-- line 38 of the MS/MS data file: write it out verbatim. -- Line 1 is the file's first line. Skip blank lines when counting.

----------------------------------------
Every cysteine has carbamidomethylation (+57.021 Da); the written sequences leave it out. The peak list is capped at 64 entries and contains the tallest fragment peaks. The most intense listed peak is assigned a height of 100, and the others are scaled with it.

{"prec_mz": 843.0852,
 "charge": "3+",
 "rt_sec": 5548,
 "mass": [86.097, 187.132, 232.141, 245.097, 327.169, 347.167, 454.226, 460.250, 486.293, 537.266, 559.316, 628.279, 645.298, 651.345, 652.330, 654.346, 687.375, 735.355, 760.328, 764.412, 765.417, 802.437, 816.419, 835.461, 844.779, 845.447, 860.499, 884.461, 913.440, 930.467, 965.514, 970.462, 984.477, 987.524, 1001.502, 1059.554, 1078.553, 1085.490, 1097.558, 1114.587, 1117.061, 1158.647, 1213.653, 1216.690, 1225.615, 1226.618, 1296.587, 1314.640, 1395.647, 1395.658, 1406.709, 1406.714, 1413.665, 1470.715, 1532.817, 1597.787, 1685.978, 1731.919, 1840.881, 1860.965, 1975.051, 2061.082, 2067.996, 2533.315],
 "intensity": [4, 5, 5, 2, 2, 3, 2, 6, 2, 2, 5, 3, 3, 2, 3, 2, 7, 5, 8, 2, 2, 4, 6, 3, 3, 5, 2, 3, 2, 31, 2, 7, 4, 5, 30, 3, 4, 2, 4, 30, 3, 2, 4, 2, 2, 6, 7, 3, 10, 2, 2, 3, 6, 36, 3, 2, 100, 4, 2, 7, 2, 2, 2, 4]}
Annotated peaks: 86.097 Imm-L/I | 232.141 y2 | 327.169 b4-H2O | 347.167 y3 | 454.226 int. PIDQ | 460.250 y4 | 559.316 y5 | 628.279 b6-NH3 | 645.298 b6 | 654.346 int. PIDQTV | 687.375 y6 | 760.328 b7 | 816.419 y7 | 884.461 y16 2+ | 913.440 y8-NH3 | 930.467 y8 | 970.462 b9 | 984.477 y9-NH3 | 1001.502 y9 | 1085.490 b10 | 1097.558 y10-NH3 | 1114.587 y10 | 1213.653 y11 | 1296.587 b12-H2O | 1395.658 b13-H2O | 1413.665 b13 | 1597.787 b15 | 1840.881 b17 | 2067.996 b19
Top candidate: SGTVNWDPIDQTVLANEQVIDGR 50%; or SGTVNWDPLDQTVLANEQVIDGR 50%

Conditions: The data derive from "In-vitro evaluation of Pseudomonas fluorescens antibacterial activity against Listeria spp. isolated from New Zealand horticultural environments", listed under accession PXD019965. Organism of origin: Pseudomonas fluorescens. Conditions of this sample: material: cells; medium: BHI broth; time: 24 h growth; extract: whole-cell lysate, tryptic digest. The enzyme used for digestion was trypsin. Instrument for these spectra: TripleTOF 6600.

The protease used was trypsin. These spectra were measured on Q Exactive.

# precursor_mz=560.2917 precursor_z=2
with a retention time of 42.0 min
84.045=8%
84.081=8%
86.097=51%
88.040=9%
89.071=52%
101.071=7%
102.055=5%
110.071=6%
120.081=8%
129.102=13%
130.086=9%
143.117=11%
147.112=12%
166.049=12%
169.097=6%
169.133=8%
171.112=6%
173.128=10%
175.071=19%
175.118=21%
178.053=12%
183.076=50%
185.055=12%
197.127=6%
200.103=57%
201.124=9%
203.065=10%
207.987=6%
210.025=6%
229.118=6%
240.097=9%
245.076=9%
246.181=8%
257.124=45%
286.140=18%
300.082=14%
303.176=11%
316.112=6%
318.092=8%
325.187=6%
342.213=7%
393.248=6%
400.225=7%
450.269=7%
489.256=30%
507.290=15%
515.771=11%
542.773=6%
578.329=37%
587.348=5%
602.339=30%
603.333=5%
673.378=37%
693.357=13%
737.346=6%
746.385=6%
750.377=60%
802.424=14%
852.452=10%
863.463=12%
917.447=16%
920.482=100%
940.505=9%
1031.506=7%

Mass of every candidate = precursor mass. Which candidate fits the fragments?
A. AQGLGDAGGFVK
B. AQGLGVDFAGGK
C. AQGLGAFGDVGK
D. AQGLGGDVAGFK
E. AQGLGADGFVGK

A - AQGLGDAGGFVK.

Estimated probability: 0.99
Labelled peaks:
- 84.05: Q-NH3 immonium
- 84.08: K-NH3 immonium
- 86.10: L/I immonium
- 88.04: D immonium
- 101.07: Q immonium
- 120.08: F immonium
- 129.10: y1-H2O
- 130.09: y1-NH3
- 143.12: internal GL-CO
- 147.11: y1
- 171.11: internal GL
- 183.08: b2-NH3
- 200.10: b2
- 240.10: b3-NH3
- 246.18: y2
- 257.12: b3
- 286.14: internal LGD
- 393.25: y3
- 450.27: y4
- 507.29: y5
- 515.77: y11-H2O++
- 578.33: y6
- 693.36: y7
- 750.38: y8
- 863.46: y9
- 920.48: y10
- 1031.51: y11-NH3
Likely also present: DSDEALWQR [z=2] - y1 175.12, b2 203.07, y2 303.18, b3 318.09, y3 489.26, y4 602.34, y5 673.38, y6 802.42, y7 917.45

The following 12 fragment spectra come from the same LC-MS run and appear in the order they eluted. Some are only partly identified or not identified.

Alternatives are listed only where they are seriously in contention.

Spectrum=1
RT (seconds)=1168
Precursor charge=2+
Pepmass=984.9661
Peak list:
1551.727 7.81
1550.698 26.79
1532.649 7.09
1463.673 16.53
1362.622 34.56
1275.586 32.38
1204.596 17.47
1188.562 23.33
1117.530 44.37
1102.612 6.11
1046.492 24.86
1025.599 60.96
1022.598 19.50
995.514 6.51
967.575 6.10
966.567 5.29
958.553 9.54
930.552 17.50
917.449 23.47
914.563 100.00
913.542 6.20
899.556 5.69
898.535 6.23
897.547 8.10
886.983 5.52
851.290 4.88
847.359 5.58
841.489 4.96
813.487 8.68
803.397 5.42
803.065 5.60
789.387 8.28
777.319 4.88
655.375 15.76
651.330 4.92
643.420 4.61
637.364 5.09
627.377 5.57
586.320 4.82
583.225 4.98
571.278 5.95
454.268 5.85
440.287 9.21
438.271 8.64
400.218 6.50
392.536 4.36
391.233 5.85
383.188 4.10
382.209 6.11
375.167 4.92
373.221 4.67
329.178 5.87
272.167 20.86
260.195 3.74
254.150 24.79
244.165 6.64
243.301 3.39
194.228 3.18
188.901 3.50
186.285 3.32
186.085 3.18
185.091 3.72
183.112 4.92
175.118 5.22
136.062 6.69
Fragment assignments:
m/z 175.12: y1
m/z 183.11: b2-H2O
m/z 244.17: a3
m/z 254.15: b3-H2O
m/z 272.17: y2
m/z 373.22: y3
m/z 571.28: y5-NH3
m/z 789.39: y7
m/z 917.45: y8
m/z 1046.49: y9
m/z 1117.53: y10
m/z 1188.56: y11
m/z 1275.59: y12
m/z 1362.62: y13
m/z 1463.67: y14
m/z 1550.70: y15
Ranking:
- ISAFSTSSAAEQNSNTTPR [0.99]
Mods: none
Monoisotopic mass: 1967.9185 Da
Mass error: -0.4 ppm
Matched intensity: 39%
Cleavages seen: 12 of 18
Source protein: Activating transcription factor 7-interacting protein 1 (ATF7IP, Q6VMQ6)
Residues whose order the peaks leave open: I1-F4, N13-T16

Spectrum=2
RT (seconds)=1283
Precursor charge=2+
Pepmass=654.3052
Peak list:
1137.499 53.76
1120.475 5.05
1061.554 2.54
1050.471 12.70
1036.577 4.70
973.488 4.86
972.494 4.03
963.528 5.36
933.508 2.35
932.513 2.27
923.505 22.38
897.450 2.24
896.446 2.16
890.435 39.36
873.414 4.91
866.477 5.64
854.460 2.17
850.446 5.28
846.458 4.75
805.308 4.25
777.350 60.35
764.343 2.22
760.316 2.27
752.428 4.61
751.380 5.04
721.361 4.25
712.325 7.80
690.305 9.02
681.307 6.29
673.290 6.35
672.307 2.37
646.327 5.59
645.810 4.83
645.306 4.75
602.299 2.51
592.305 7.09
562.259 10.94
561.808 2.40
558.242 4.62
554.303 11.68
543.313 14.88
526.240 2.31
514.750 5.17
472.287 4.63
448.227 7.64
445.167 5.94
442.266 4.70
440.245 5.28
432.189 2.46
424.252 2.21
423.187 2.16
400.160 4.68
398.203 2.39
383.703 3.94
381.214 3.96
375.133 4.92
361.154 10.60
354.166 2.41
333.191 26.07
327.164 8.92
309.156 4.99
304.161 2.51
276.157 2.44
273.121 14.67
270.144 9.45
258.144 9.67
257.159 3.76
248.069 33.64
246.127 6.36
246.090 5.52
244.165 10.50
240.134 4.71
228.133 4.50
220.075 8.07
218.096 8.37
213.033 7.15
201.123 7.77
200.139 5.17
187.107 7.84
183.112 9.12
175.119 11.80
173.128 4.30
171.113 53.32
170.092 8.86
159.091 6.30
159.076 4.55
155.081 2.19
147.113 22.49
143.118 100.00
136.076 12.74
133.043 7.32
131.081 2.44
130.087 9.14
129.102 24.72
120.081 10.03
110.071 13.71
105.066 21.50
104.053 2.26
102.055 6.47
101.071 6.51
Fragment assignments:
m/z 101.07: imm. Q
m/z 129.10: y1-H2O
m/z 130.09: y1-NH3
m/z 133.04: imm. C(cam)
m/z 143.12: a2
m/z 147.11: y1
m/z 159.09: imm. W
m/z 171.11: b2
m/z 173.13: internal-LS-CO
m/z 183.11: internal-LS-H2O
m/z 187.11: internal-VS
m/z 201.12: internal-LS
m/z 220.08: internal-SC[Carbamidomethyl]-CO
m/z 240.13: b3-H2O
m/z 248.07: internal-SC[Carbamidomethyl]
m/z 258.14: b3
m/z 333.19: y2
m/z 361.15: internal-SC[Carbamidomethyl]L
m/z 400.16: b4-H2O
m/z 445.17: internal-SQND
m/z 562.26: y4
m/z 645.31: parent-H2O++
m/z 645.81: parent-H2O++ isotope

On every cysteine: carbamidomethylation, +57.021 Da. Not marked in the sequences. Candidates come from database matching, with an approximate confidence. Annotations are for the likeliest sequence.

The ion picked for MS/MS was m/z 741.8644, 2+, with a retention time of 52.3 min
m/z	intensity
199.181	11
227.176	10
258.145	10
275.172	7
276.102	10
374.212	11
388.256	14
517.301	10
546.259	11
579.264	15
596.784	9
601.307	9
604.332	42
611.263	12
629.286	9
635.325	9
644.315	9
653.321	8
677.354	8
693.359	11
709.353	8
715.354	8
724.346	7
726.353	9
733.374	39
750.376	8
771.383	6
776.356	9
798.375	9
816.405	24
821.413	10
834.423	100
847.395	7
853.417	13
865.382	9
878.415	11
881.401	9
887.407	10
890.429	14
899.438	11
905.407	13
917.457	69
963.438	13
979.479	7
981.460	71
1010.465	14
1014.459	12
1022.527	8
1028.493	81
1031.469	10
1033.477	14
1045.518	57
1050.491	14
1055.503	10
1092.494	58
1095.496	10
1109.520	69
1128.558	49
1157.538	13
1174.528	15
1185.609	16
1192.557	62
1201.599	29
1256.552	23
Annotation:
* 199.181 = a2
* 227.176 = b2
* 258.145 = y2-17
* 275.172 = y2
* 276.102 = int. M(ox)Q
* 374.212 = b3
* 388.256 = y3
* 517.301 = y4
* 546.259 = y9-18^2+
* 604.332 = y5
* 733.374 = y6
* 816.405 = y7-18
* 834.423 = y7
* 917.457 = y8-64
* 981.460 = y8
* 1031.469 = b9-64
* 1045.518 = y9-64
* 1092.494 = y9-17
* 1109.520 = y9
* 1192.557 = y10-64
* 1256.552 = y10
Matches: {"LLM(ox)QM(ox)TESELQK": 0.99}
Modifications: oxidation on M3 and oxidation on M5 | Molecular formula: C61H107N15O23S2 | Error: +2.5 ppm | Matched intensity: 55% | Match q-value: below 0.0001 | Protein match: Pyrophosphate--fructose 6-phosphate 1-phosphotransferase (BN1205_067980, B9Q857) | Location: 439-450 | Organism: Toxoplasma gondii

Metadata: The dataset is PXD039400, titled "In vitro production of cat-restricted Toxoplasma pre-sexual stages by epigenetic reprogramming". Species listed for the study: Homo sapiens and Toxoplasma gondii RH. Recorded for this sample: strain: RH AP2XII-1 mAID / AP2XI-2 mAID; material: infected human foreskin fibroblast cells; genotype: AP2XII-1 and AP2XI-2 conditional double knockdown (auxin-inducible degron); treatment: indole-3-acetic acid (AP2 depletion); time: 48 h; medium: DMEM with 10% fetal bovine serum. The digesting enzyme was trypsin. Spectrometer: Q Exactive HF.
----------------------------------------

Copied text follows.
201.124=9%